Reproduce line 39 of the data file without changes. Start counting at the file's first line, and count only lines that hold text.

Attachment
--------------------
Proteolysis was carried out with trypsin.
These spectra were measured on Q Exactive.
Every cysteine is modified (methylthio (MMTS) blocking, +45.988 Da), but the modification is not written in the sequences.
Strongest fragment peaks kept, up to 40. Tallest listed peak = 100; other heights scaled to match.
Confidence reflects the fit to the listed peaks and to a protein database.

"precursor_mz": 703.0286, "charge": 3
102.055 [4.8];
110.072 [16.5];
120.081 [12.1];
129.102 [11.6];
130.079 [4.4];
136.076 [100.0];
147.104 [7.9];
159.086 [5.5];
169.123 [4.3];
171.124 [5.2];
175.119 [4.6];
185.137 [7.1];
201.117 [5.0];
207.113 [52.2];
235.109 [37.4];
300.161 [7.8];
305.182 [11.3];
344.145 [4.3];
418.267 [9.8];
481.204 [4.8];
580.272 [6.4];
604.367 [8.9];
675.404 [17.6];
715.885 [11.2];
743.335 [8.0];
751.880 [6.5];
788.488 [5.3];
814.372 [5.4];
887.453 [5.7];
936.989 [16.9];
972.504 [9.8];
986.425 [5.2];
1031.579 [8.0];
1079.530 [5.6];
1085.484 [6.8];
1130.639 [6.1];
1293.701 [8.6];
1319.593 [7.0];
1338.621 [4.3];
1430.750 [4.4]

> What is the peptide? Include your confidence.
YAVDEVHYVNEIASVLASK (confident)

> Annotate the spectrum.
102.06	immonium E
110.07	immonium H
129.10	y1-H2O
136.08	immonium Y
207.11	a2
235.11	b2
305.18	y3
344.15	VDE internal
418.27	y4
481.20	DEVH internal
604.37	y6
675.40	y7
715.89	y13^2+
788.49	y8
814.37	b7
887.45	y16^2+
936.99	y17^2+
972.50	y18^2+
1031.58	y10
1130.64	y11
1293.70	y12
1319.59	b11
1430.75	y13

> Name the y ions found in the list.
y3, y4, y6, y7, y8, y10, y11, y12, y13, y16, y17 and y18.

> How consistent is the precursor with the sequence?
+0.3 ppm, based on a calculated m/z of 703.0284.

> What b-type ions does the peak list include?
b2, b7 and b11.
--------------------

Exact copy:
1031.579 [8.0];